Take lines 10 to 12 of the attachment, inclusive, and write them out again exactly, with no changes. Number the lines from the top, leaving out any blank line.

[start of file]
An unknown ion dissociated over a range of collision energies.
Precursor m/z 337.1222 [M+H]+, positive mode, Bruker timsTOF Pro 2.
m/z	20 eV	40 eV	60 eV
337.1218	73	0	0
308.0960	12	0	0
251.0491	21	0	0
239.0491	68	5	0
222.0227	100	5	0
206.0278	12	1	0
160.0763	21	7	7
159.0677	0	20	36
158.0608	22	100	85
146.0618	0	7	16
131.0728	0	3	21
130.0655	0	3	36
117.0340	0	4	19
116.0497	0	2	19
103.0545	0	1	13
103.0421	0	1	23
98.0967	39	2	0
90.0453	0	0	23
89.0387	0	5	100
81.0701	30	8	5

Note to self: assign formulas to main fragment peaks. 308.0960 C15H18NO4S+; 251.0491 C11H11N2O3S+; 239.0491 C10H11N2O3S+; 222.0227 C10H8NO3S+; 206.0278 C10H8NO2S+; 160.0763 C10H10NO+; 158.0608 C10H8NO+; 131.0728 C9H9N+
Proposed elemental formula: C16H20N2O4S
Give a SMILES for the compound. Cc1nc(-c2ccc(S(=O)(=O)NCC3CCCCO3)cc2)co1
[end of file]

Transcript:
160.0763	21	7	7
159.0677	0	20	36
158.0608	22	100	85